For God did not send His Son into the world to condemn the world, but that the world through Him might be saved.

“ I was not sent, he says, as the teacher Moses was, to condemn the world with the law or to introduce a command to convict people of sin. Nor do I do the ministry of a servant. Rather, I bring the love for humanity that befits the master. As Son and heir of the Father, I free the slave. I transform the condemning law into justifying grace. I forgive the sins of those who are strangled by the cords of their own transgressions (Cf. Proverbs 5.22). I came to save the world, not to condemn it. As a servant, Moses had to-had to, he says-become a minister of the law that condemns, but as Son and God, I had to free the whole world from the curse of the law and, by surpassing love for humanity, heal the disease of the world.” St. Cyril of Alexandria, Commentary on John, Book 2, On John 3.17.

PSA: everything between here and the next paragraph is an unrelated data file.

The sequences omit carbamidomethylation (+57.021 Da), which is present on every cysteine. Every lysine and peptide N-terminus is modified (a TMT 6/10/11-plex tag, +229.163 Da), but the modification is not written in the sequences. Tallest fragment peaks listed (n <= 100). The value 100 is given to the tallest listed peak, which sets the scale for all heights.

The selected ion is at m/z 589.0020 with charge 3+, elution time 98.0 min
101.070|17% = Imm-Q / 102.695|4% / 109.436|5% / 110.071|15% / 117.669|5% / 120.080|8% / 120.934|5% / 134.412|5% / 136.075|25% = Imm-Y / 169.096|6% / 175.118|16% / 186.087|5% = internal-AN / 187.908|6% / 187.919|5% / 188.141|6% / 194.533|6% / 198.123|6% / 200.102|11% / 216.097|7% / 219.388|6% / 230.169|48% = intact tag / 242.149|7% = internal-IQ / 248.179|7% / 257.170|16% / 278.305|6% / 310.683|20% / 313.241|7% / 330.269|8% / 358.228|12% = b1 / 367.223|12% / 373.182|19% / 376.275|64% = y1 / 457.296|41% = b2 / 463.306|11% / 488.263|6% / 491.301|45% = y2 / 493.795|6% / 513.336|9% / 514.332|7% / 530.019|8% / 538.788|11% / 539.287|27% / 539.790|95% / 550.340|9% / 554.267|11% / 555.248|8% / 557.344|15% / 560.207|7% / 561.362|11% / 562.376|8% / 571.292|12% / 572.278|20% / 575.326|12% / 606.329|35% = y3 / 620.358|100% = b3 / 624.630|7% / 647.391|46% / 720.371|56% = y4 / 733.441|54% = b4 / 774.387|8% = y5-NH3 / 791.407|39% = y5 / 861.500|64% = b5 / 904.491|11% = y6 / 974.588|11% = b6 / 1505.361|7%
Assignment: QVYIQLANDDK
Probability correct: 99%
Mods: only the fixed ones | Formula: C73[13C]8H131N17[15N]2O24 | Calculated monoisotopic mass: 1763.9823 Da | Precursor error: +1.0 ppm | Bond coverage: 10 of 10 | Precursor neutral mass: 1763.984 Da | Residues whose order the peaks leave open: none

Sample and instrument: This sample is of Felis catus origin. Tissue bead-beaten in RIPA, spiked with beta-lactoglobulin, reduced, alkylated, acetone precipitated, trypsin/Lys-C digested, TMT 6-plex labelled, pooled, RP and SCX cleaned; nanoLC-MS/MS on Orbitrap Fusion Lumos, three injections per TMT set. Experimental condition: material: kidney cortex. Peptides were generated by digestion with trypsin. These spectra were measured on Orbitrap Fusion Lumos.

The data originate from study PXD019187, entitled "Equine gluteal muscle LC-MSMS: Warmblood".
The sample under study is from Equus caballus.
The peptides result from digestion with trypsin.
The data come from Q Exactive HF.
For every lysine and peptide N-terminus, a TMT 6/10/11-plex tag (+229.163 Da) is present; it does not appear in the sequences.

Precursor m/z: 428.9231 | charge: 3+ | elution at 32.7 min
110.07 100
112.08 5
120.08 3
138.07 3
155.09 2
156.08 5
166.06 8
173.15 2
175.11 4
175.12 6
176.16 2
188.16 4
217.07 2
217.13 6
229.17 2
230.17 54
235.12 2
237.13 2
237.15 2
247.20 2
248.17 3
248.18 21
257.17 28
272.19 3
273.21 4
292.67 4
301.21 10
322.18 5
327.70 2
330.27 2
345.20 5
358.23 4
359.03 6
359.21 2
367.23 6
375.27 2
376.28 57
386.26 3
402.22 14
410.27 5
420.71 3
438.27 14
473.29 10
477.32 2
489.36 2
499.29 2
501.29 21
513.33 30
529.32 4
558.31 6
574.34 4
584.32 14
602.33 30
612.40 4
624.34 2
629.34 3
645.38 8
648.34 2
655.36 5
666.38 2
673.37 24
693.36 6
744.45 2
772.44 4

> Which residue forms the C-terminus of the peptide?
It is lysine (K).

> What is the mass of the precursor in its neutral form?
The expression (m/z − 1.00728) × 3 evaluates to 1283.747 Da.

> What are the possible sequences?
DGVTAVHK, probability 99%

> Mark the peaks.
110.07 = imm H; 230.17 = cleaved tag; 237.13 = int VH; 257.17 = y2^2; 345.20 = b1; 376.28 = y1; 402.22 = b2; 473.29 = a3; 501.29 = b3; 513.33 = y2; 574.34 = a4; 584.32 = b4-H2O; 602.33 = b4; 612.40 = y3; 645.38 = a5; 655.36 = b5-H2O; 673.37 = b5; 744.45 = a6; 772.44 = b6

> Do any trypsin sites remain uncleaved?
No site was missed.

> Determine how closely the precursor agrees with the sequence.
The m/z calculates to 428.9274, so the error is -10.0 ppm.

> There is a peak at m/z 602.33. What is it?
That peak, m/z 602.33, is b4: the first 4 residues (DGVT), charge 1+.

How often do we contemplate our sins as being that very thing which strangles us and suffocates us of life, of true Life. St. Cyril points out that it is not by some arbitrary external sentence that this happens but by the very definition of our being and what sin does to it. Sin does truly strangle off Life from our life. To the degree that we struggle to cling those things we believe we find life in, we draw the chains more tightly around our own necks. The Law (ie the books of Moses) made explicit this reality and gave form to it so that we could begin to comprehend this, but it could not offer Life. Christ comes that we might have life and that we may have it abundantly (Cf. John 10.10). In His love for humanity (Philanthropos) He comes to free the whole world from the chains we have tangled ourselves in and which the law may have highlighted to us. Our humanity has received its wholeness in Him Who comes to heal us. We discuss this further here: God Saves His People.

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